Did you know Omaha Public Library (OPL) has an art gallery?
The Michael Phipps Gallery and its monthly exhibitions has called OPL’s Main Library home since 1997. Even though it’s located downtown, people are often surprised to find that the Library houses an art gallery. In 2013, OPL made it a goal to take the space to the next level.
If you’ve visited the space in recent months, it’s possible you’ve witnessed a transformation. Meet Alex Priest: curator, spatial thinker and designer. Priest has been the gallery’s volunteer curator since November 2013.
When Priest first approached Linda Trout, OPL Community Outreach and Partnership Manager, with an offer to help with the Michael Phipps Gallery exhibits, she was surprised. “No one with his credentials had ever offered their help. The timing was perfect, [as] the library director had just asked me to work more with the gallery,” Trout said.
By definition a curator is “a keeper or custodian of a museum or other collection.” According to Priest, being a curator “is confronting the difficult questions of both the viewer and the artists that advance our world, culture and society forward.” It entails working directly with artists and art in a specific context, which is key. “Without a context, art is just decoration … However, if the curator is really keen to the surroundings, a real power can arise,” he said.
Priest discovered his passion for art while studying abroad in Amsterdam in 2010 whilst a student at Iowa State University. An exhibition there opened his eyes to art. “I started wondering why I felt so excited about art, and it was clear. For the first time I actually felt art. I got it.”
However, the public library is what built the foundation of Priest’s passion-based career. “In my youth in rural Iowa, libraries provided me with a seemingly unobtainable visual, cultural and intellectual database. I have an unquenchable thirst for knowledge and books. Libraries hold culture and books in one place that is adaptable. Volunteering [for the gallery] allows me the opportunity to give back to a place that conceptually brought me where I am today.”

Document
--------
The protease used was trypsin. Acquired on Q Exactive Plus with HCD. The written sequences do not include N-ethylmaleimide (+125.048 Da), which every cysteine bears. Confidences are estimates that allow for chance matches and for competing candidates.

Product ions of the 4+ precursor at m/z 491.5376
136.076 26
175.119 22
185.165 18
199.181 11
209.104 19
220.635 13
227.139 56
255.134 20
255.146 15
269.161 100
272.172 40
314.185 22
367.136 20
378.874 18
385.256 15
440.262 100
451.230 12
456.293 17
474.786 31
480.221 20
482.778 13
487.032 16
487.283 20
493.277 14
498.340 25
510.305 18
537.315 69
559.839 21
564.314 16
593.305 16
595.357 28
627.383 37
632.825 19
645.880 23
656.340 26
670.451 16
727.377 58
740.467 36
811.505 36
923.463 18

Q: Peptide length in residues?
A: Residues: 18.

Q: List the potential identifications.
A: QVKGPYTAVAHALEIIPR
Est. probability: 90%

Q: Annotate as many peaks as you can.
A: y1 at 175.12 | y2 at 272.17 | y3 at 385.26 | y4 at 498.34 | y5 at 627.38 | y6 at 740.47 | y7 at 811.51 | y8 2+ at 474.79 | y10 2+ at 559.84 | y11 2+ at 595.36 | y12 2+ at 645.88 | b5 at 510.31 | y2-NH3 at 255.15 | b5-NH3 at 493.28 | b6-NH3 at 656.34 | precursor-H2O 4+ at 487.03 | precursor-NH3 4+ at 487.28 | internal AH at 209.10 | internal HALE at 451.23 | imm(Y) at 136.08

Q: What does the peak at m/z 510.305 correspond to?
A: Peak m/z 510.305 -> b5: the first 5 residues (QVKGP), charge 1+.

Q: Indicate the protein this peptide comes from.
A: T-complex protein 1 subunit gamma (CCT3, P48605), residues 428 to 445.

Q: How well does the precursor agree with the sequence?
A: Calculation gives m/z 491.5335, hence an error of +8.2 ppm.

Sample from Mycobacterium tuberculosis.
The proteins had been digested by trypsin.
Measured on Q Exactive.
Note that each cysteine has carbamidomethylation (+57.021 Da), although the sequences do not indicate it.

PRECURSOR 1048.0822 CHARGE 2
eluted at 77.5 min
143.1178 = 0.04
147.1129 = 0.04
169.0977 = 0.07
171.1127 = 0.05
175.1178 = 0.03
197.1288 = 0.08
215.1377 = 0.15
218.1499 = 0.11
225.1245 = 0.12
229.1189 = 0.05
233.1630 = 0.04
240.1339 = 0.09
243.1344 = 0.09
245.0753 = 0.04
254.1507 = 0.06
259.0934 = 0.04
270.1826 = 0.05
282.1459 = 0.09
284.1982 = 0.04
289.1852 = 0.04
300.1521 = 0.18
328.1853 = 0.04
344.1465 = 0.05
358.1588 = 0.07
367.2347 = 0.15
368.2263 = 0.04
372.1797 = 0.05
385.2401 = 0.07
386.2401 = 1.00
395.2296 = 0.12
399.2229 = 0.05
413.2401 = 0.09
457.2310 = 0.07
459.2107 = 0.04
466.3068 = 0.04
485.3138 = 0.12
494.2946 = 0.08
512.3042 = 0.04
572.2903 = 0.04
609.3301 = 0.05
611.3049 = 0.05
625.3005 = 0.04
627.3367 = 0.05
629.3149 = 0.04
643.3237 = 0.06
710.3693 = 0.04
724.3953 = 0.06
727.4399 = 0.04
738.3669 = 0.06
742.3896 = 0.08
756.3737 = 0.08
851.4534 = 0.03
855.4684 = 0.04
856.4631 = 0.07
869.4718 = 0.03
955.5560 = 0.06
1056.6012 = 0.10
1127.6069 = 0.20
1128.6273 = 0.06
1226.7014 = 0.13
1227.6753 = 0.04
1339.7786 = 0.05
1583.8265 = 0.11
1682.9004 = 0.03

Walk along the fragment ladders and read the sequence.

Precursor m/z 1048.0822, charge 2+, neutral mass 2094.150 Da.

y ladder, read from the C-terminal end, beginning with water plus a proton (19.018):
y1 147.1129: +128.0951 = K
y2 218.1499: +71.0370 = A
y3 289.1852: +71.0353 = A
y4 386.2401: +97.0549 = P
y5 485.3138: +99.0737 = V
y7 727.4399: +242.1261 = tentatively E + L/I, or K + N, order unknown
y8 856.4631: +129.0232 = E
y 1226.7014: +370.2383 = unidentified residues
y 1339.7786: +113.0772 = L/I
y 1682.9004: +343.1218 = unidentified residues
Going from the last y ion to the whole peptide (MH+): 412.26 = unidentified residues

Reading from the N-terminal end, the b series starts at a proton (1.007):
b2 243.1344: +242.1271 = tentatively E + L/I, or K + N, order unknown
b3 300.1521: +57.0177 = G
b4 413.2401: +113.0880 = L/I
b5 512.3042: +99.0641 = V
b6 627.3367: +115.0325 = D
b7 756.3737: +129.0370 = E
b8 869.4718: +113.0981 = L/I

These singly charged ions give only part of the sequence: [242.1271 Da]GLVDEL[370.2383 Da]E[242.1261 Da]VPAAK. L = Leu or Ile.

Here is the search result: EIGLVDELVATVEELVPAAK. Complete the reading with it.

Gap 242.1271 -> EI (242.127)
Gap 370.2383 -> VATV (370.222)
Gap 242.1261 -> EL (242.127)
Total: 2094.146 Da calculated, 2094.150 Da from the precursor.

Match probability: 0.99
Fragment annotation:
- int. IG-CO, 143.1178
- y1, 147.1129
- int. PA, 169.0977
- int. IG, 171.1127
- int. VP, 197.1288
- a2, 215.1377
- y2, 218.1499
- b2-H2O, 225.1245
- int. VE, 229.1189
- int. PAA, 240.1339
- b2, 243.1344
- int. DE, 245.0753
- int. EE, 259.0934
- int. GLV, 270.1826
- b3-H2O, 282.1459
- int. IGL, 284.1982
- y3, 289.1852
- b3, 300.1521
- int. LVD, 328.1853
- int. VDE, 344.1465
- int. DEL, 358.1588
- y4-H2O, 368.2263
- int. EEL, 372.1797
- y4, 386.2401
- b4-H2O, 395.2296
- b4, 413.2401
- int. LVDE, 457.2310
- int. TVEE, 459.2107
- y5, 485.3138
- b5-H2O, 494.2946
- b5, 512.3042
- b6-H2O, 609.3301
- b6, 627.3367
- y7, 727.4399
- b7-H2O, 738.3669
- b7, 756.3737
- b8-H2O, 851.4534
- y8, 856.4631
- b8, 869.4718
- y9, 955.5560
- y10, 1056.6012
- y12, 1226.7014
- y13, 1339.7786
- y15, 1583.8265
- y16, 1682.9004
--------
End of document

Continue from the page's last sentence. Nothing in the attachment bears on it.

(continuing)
Priest emphasizes that art is for everyone and anyone, and what better place than a public library which attracts, and can engage, a wide audience? “It doesn’t matter why you are [at the library], who you are with, your age, race, sexuality, gender, bank account, housing situation, etc. This gives the gallery a real charge, a really different edge that, in the end, gives power to art.” He says real art needs these people. “It needs their thoughts, past experiences and participation.”
Trout couldn’t be more pleased at how Priest has aided in evolving the gallery’s mission and influence by understanding the need for art in a public space. “Alex has curatorial education, experience and most importantly he has a passion for libraries. Not only can Alex hang an exhibit that will put the artist’s work in the best light, he creates an inviting atmosphere in the gallery for the public to enjoy.
“Working with Alex has been a great learning experience. He has [great] ideas. I feel very lucky that he is willing to devote his time and knowledge to the Phipps Gallery and to OPL,” Trout concluded. Priest has benefited greatly from the partnership, too. “I am incredibly grateful to volunteer with the Library. This ongoing experience has allowed me to develop as a curator and cultural worker. It is a challenging space that could, if not activated correctly, go unnoticed. As we continue to develop the gallery’s programming and spatial organization, the space now captures the zeal that the Library is capable of. It is an exciting time for the Library and the Michael Phipps Gallery.”
This partnership has been a win-win, and you can’t beat that.
The Michael Phipps Gallery is located on the first floor of Main Library, 215 S. 15th St. It is open during regular library hours and is free to the public. For a current list of exhibitions, click here. For more information on the gallery, contact Linda Trout at 402.444.4838 or email@example.com.